Chapter 13 Payment Plan
Filing for Chapter 13 bankruptcy involves mostly the same forms as you would use for filing a Chapter 7 bankruptcy. This involves listing your income, property, expenses, and debts. You will need to file these forms and paperwork along with a workable payment plan proposing how you plan to handle your debts over the payment plan period with the bankruptcy court.
In addition, you must also file your tax return for the previous year. This prooves that you have filed your tax returns for the last four years. You must also show a certificate presenting that you’ve completed credit counseling with an agency approved by the United States Trustee.
Under a Chapter 13 plan, you would normally make monthly payments to the bankruptcy trustee. This is an official appointed by the bankruptcy court to oversee your case. The trustee in turn pays your creditors and collects a statutory commission based on the amounts paid out under your plan. It is important to remember to make every payment on time in order to successfully complete your plan and get a discharge of your remaining debts.
Some creditors are entitled to receive 100% of what you owe them; while others may receive a much smaller percentage or sometimes nothing at all. Normally, Chapter 13 bankruptcy plans must provide that:
Administrative claims will be paid 100%. Including:
• your filing fee
• the trustee’s commission (3% to 10% of each monthly payment)
• attorney’s fees, if you happen to hire an attorney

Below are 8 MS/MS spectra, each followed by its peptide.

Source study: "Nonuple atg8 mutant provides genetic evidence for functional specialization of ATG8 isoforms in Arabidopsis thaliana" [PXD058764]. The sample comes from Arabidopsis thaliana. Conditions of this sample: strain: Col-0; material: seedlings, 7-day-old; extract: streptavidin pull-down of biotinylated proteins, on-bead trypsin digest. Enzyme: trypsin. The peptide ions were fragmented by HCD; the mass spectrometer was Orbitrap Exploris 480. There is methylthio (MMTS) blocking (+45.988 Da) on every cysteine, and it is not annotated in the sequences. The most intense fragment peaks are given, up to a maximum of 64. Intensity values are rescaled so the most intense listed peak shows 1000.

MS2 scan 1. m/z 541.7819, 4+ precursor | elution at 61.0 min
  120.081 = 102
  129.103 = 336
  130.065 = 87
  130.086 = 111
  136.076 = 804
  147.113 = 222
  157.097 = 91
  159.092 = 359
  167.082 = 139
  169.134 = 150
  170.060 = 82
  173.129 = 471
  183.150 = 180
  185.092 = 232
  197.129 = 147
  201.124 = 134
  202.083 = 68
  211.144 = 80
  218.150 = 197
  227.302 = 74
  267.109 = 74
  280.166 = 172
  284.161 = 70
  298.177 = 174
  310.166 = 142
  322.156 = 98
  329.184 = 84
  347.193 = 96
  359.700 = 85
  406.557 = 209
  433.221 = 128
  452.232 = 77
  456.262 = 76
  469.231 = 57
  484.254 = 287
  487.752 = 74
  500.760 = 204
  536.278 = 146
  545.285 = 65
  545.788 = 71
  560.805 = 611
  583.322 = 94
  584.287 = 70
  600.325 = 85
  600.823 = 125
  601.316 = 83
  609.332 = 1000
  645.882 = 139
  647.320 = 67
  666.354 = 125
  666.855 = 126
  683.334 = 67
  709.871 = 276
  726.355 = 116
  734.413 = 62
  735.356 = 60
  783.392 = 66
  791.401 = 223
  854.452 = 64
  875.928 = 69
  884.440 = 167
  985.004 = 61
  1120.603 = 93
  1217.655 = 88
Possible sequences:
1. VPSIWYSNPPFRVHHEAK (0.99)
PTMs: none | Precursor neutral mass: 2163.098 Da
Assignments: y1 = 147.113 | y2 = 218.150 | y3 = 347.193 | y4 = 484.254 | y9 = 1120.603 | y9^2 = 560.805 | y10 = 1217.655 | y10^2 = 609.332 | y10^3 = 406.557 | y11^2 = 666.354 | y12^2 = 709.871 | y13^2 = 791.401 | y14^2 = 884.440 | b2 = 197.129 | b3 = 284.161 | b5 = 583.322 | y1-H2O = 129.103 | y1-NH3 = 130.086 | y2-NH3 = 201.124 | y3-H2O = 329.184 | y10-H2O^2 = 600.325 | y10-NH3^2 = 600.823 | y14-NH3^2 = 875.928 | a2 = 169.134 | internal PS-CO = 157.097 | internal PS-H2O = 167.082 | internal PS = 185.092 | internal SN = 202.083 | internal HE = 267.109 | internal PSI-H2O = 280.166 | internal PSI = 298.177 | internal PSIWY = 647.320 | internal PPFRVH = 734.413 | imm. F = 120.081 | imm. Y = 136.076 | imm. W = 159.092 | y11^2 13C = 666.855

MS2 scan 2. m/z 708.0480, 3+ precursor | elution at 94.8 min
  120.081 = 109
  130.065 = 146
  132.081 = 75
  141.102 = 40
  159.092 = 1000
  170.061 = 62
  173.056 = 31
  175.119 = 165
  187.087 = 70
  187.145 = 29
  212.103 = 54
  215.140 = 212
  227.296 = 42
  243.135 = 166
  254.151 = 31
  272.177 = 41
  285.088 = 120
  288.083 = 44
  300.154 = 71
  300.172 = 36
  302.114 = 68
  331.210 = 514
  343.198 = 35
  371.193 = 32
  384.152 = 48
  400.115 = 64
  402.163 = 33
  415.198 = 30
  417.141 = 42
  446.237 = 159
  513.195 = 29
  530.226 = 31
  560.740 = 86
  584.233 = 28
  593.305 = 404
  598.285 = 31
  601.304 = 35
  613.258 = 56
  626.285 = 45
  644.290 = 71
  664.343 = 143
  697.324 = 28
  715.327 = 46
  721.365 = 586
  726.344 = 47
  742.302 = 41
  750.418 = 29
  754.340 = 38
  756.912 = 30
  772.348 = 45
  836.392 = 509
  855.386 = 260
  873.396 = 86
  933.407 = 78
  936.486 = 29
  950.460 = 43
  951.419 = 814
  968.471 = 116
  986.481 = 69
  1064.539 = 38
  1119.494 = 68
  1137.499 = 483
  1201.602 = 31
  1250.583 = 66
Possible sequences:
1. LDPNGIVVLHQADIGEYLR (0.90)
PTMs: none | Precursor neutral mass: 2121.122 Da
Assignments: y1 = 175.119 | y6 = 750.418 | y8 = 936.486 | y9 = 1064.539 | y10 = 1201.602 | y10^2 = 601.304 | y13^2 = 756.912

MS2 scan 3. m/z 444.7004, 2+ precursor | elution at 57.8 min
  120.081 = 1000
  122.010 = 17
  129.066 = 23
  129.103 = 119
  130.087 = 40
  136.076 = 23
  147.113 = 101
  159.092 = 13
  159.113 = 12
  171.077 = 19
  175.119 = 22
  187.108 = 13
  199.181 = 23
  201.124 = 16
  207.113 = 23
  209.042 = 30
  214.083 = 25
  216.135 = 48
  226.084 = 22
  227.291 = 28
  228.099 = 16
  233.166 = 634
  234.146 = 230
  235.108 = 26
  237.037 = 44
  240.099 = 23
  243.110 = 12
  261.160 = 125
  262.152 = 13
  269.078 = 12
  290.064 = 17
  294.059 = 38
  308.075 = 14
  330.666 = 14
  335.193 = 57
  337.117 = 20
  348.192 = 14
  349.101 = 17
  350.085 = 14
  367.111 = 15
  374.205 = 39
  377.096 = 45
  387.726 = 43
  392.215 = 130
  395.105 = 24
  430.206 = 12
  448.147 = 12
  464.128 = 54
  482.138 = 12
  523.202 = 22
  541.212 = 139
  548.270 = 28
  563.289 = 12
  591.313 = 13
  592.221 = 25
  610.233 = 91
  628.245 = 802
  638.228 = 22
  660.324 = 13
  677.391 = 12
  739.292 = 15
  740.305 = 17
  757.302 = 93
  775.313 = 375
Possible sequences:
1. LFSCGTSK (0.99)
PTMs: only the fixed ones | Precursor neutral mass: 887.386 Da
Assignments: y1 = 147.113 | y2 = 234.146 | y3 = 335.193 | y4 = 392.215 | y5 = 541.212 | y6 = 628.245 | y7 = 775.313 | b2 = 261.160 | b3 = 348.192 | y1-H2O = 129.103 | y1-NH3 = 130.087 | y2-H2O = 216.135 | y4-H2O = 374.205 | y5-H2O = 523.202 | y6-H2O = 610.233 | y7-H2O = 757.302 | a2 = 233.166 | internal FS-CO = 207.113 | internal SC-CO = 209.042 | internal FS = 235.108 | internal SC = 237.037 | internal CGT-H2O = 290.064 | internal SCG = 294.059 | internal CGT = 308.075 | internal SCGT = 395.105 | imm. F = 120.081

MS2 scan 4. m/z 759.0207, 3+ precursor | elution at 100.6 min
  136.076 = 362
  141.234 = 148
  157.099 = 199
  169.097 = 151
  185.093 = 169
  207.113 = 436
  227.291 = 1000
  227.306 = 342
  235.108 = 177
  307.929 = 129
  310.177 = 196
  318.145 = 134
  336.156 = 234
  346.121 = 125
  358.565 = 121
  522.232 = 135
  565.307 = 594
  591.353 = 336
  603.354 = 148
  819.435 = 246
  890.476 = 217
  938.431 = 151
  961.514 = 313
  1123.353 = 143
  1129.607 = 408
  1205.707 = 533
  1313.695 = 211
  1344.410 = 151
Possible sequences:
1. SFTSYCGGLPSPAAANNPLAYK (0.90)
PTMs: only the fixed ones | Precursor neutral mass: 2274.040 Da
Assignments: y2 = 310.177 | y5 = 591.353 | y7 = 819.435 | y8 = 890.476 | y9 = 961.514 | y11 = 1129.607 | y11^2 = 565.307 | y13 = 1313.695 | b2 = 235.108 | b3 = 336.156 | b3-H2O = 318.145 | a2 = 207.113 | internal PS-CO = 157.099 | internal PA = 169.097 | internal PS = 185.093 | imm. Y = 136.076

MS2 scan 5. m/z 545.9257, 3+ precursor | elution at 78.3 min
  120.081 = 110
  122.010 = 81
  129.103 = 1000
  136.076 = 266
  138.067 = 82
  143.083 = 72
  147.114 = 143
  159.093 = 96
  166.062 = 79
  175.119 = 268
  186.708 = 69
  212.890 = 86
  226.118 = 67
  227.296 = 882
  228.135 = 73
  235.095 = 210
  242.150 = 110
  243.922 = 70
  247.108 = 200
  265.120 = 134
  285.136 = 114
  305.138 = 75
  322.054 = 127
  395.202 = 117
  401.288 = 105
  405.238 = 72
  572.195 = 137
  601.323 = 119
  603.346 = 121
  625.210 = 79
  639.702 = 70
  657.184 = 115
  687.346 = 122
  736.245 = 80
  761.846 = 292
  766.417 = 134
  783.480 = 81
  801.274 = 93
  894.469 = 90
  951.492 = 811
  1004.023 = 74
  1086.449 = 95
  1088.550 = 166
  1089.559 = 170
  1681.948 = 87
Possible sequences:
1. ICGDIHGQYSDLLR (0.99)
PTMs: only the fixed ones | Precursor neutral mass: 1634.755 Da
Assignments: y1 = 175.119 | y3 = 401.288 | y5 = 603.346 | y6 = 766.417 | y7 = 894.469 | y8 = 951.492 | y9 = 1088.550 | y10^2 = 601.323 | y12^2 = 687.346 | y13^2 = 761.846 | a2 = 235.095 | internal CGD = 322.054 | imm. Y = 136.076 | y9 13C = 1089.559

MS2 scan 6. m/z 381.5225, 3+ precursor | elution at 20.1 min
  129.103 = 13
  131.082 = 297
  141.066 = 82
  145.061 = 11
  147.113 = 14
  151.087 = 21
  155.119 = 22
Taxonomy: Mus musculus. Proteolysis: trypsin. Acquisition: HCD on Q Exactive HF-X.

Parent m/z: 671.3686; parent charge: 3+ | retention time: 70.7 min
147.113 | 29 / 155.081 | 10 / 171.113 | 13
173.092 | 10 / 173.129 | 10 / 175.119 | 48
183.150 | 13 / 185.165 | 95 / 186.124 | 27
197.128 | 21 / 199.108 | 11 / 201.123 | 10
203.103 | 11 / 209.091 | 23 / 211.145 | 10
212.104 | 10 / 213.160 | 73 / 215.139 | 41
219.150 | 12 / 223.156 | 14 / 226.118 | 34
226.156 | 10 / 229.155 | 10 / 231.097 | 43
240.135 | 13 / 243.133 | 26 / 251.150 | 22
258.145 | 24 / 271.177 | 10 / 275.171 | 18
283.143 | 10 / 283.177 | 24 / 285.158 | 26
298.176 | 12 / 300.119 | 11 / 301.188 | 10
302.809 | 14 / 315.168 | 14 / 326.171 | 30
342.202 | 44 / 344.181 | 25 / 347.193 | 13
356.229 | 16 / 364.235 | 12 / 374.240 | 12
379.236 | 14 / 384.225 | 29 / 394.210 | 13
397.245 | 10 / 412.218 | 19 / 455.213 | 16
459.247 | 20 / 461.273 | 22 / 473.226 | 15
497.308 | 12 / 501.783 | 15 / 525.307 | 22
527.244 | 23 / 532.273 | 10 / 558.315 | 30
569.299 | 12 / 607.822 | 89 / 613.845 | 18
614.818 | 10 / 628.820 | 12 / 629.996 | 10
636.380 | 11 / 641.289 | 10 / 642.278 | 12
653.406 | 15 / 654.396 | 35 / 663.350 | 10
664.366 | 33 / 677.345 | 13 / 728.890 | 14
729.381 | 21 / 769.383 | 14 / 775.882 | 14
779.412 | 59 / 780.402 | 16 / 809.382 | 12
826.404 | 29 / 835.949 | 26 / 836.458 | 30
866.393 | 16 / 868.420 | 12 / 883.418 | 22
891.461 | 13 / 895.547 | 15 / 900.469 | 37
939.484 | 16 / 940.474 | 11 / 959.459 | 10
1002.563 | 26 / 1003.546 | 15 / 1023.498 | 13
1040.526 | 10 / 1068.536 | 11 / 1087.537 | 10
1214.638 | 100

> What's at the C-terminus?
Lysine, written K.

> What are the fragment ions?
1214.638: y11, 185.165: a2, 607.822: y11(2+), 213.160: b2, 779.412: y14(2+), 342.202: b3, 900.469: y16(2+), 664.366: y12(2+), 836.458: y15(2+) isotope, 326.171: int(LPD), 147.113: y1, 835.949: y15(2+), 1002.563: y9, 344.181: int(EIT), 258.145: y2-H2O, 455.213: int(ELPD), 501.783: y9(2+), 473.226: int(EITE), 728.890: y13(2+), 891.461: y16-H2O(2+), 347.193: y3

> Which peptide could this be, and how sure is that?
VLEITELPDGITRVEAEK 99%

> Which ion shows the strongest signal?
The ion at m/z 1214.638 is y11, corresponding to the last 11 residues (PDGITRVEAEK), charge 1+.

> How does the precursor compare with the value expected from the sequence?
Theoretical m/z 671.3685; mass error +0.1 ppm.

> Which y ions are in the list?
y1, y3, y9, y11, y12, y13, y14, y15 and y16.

Priority debts will be paid 100%. Including:
• back alimony and child support
• most tax debts including state and federal income taxes
• wages, salaries, or commissions you owe to employees
• contributions you owe to an employee benefit fund
Mortgage defaults are paid 100% if you want to keep your house.
Other secured debt defaults are paid 100% if you want to keep the property. Missed car payments also fall within this category.
Unsecured debts are paid anywhere from 0% to 100% of what you owe. The exact amount depends on:
• the total value of your nonexempt property
• the amount of disposable income you have each month to put toward your debts
• how long your plan lasts
Furthermore, your payment plan pays any leftover disposable income. This is your income less certain allowed expenses and payments on secured loans, towards your unsecured debts, such as credit card debts and medical bills.
The length of your payment plan will depend on your income level. For instance, if your income exceeds the median monthly income for a household of your size in your state, your plan must last five years. On the other hand, if your income is less than the median, you may propose a three year plan, even if your unsecured creditors cannot be fully repaid during that time.